If you take your car in with what you suspect is a flat tire, and the mechanic says “We need to flush the radiator.” I hope you ask the mechanic to “connect” the cure with the ailment.

        Your body is entitled to the same respect for truth.

        • My bad.

          I didn’t intend to attribute those thoughts to you. I assumed that the “monitor yourself” comment meant that you believed the patients should have more autonomy in monitoring and managing their own health care – a point that I firmly believe.

          I think patients *should* be able to purchase most medications over the counter, obtain lab testing that they want, and any radiology testing they want. We need less regulation, not more. Why should patients have to pay a doctor every few months to get a prescription for blood pressure pills?
          Patients should have the ability to interpret the results themselves or follow up with a doctor if they choose to do so. The caveat is that “Dr. Google” doesn’t always provide the right answers with the do-it-yourself approach.

          Tying this back to the post – asking questions about diagnoses and results is also good advice, but often people without the medical knowledge don’t know whether the answers are medically valid, so having a doctor you trust or who can provide you with handouts describing the information is also important. Sometimes tough to tell when your medical provider is blowing smoke or just doesn’t have the knowledge – as in the cases above. How would a non-medical person know how to diagnose herpangina, know that you shouldn’t pack a joint, know that WPW probably needs a cardiology consult, or know that elderly patients with abdominal pain often have bad diagnoses?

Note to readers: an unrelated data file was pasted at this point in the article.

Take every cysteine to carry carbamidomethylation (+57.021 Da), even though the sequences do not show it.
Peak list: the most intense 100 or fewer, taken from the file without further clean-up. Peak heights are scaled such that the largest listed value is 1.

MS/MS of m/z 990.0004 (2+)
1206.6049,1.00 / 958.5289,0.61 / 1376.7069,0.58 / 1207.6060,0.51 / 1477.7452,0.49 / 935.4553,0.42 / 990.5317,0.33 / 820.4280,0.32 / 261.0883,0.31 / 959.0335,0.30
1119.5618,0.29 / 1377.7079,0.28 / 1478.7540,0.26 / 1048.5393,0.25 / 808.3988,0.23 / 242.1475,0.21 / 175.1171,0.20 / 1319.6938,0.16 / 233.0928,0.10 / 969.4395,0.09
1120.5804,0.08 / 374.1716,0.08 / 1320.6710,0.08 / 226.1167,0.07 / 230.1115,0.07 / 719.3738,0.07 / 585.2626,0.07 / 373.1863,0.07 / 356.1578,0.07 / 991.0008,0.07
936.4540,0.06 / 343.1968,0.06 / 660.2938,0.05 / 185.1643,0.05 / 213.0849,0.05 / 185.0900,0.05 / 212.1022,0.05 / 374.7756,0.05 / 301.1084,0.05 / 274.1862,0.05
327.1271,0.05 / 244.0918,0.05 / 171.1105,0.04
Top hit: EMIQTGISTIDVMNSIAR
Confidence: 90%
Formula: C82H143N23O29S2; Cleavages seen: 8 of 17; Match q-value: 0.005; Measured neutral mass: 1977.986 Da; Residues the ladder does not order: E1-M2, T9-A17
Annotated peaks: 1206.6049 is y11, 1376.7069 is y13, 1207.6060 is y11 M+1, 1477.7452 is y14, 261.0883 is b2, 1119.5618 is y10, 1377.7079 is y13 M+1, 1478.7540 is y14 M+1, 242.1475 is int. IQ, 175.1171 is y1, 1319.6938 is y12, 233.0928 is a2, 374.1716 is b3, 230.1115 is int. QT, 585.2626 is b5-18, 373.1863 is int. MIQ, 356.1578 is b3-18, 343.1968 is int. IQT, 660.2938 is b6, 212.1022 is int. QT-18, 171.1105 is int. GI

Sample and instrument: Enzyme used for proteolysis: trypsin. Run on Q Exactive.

• OK — working assumption: there have been serious misunderstandings here.

            I will ponder them for a bit.

            (Unvoiced in my rant: As your car deserves a trusted mechanic familiar with it foibles and records, so also are you deserving of such care.)

            We deal with a “Family Practice” clinic — have for years. For unscheduled care, that is where we call. If “our” doctor is not available in an interval we think appropriate, we run the list to see who is available and depending on what the complaint is, make a choice.

            As often is the case the only “available” is one particular PA (who ought to be doing hard time), we say “thanks” and head for the Lakesside ER—-eer ED.

            But even then we try to remain in charge.

          • And I do wish that the tests and procedures that are not in general dangerous were more “accessible”, such TSH, A1C, the Lipid panels, and blood chemistry. (I would really like to see the current chemistry because the other day I found, inadvertently, that I had “passed” a pill pretty much unscathed that I am pretty sure was one of the two Klorcon tabs I take every day. I understand rich urine, that it weird.)

            I understand rationing–especially if I am expecting somebody else to pay for it.

        • I’m still not sure who went into the ditch first but I have had a couple of other events lately, so let us assume it is me. And that I am sorry. And that I will go back and read the thread to see if I can see what set me off.

          And let me say: This is funny to me because it has never happened to me (I have had a total of one incident where the ordered test was clearly legal-defense medicine and I ultimate declined it (MRI for a claustrophobe).

          http://www.glasbergen.com/wp-content/gallery/cartoons/toon-1934.gif

  4. Every practitioner had a story about someone else’s miss. But… the first commenter’s plan seem quite viable. (If you can keep the politicians, elected and medical, out of it)

  5. Charlotte Duncan

    I’m with Larry Shelton. My credentials are the same: “(I have NO credentials here beyond customer/victim/patient/survivor-so-far).” I was not surprised by the negative and off-the-charts response. Rule No. 1 is don’t dare breath a word that can be construed as being less than worshipful about the care you have received or the care givers who have given that care.